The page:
CORPUS CHRISTI, Texas — There are at least 31,567 Texas children in foster care, according to nonprofit Buckner International. The organization’s top three reasons children are removed from their homes are neglect, drug use by the parent, and caretaker inability to cope.
Foster care is a service provided by the state to get children into safe homes. For some of them, that care even continues through college with a tuition waiver.
“They struggle. They struggle,” said Noreli Roque, a staff member of the Texas Department of Family and Protective Services.
One of the teens Roque is now helping is 18-year-old Amber Dye.
“It’s so crazy to even be here because I never would have thought… and now I'm so thrilled about college, and I never thought I would be,” Amber said while on her first college tour at Texas A&M University Kingsville.
For her, making a decision like this is about more than what is served at the cafeteria or how the dorms look.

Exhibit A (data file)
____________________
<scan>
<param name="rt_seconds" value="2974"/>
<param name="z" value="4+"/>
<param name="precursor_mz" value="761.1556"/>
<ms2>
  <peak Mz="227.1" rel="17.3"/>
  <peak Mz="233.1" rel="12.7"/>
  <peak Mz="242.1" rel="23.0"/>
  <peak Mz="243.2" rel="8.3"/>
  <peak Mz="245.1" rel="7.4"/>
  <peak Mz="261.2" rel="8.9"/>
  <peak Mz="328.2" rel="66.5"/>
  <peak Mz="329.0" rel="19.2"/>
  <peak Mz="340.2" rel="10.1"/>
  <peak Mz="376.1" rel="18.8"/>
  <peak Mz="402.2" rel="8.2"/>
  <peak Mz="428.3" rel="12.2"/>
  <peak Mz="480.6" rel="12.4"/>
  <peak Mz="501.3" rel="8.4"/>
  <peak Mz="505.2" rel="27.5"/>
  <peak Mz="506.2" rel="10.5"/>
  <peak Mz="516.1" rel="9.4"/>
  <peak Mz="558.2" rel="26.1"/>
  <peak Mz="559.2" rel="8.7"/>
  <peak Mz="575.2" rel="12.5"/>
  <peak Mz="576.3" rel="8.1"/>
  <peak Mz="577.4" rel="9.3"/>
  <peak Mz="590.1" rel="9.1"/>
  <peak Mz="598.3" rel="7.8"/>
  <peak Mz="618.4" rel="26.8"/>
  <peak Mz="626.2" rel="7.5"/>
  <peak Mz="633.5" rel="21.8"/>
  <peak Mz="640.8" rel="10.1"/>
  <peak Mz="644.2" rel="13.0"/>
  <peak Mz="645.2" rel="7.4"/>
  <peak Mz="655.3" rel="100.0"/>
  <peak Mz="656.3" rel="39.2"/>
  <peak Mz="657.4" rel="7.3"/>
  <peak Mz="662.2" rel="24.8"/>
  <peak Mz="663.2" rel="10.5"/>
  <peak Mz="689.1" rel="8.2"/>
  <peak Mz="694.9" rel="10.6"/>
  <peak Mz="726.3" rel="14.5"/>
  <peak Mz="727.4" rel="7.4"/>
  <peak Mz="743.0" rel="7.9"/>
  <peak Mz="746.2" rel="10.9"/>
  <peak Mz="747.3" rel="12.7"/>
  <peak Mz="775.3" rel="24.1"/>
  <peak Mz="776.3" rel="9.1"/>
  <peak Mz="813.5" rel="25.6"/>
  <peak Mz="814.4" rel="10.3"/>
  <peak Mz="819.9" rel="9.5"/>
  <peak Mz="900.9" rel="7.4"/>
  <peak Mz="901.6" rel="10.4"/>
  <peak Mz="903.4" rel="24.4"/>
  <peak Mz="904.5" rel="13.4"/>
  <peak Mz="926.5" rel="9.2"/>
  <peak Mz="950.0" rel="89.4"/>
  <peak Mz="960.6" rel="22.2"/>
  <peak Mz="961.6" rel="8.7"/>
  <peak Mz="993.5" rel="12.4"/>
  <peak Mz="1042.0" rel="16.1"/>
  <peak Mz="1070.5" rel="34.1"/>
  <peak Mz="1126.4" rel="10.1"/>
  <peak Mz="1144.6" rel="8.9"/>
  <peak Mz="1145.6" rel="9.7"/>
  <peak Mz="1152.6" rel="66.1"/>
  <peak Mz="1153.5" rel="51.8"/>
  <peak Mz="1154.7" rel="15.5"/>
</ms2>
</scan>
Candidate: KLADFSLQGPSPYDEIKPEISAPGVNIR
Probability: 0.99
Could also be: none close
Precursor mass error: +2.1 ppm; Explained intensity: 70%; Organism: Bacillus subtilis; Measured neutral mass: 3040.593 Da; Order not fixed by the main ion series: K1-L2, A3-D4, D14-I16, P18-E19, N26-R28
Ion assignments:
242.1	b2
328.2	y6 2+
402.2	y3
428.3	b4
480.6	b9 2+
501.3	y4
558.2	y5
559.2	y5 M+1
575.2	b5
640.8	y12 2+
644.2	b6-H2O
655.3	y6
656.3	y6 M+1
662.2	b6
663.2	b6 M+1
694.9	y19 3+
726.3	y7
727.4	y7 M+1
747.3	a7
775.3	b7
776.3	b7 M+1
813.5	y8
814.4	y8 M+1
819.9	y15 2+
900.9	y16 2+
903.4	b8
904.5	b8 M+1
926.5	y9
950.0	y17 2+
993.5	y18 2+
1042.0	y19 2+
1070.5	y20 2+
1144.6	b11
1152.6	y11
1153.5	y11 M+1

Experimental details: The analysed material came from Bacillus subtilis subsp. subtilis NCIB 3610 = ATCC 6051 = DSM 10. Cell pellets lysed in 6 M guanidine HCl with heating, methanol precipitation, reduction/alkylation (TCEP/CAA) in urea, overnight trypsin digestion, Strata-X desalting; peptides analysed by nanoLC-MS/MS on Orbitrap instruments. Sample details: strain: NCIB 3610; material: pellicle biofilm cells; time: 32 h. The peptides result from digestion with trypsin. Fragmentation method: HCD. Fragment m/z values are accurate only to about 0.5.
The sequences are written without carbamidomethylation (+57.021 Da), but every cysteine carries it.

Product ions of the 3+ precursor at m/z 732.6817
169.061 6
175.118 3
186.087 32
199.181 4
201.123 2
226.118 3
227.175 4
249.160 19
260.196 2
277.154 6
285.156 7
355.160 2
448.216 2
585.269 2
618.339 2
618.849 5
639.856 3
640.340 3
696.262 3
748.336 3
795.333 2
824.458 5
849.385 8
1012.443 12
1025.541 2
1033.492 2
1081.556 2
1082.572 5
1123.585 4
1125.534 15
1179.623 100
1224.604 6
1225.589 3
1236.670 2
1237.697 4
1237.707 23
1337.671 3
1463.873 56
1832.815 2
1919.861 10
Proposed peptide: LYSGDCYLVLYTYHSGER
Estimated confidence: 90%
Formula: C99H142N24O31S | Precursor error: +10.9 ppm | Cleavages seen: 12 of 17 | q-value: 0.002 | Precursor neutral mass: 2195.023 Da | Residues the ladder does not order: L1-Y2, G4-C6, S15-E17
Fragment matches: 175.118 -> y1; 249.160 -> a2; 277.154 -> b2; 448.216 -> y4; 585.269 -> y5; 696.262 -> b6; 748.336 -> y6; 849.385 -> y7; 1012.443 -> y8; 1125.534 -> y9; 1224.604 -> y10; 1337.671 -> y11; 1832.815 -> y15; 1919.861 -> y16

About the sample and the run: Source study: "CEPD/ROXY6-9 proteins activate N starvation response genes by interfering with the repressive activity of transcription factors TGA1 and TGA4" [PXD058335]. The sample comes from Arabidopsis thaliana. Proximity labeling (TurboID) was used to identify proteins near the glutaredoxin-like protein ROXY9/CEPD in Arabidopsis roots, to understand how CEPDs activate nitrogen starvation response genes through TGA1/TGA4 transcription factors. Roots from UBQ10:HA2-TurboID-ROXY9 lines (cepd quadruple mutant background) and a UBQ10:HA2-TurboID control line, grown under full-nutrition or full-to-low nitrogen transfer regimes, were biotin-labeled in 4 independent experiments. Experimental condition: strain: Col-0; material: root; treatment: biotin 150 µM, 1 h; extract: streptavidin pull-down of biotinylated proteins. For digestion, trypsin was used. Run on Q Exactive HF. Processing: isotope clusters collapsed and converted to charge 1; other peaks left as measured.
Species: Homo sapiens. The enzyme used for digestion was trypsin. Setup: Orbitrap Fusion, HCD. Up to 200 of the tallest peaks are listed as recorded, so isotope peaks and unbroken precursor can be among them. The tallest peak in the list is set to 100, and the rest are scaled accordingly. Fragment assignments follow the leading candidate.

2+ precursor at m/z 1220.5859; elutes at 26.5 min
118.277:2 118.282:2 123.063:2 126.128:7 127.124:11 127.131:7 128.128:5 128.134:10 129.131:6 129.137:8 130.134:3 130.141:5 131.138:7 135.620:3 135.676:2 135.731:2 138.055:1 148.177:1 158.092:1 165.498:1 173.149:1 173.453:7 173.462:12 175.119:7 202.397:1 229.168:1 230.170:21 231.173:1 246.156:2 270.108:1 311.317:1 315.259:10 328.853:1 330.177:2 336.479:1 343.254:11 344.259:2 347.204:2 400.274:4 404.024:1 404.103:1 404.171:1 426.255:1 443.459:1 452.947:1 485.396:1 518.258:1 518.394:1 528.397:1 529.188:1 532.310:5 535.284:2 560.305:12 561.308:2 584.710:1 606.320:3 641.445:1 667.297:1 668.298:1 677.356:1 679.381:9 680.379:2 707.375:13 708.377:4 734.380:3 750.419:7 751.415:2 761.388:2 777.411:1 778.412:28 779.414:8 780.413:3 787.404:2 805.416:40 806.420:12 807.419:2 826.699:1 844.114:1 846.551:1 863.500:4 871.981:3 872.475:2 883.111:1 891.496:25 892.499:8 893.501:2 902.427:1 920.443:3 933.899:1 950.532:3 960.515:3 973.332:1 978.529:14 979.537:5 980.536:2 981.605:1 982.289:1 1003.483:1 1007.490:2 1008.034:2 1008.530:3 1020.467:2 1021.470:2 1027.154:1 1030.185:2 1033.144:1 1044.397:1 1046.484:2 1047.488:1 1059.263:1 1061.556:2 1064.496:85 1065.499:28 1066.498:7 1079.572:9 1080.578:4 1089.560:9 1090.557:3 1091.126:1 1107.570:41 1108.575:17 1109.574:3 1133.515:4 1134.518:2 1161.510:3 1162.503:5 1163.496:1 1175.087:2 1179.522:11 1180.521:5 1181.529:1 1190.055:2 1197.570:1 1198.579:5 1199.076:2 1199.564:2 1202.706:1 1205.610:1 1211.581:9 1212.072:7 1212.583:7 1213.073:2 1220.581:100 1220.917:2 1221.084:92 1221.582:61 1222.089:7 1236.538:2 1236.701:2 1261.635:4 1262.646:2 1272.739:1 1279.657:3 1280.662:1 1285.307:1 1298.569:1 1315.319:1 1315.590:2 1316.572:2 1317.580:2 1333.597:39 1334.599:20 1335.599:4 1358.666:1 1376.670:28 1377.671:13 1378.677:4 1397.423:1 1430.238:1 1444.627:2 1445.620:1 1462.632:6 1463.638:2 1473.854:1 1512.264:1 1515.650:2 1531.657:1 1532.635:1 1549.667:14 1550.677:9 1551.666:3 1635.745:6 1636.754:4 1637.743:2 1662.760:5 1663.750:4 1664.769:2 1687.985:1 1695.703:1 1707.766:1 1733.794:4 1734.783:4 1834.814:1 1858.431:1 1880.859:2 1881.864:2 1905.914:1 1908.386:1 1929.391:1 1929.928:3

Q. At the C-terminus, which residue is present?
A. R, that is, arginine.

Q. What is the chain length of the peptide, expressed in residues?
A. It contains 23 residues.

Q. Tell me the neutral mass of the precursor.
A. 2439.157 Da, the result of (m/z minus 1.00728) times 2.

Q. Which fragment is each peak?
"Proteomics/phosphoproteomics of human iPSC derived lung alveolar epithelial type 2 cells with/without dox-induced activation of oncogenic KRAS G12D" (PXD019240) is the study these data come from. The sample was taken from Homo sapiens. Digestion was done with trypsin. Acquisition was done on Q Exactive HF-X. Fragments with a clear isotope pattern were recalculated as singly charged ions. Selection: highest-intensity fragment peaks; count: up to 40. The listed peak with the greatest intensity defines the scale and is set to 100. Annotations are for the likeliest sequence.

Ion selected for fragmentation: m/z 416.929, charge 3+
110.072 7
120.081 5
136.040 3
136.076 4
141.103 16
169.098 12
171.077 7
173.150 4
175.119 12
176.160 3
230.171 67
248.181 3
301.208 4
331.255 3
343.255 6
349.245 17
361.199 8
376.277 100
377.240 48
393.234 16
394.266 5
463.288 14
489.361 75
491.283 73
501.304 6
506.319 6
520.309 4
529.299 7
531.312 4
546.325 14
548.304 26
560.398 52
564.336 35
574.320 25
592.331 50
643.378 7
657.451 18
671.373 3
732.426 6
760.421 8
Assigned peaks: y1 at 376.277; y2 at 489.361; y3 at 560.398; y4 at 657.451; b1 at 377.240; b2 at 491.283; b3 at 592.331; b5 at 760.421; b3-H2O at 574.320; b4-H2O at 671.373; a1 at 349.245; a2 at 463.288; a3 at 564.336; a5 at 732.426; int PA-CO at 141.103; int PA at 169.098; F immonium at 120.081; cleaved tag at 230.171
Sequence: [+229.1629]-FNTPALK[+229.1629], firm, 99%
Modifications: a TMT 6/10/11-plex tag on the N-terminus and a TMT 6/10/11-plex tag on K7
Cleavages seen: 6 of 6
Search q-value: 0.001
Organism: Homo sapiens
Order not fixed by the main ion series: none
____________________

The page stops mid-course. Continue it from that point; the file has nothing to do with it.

“They’re looking for somebody to trust. They need to know that where they’re going is safe, who they’re talking to can be trusted,” Jennifer Alaniz said, TAMUK’s foster care liaison.
In October, the university hosted a group of around 30 south Texas foster teens, led by members of the TDFPS. As they walked around campus, they carried with them big dreams.
“Traveling nurses, engineers, music, it’s just a lot of dreams and hopes that they have,” Roque said.
Amber wants to become a caseworker, to help other kids who share her childhood experiences. She will get her college education for free. According to The Imprint, an independent news outlet focused on child welfare and youth justice, Texas is one of 37 states offering tuition waiver for kids in the foster care system.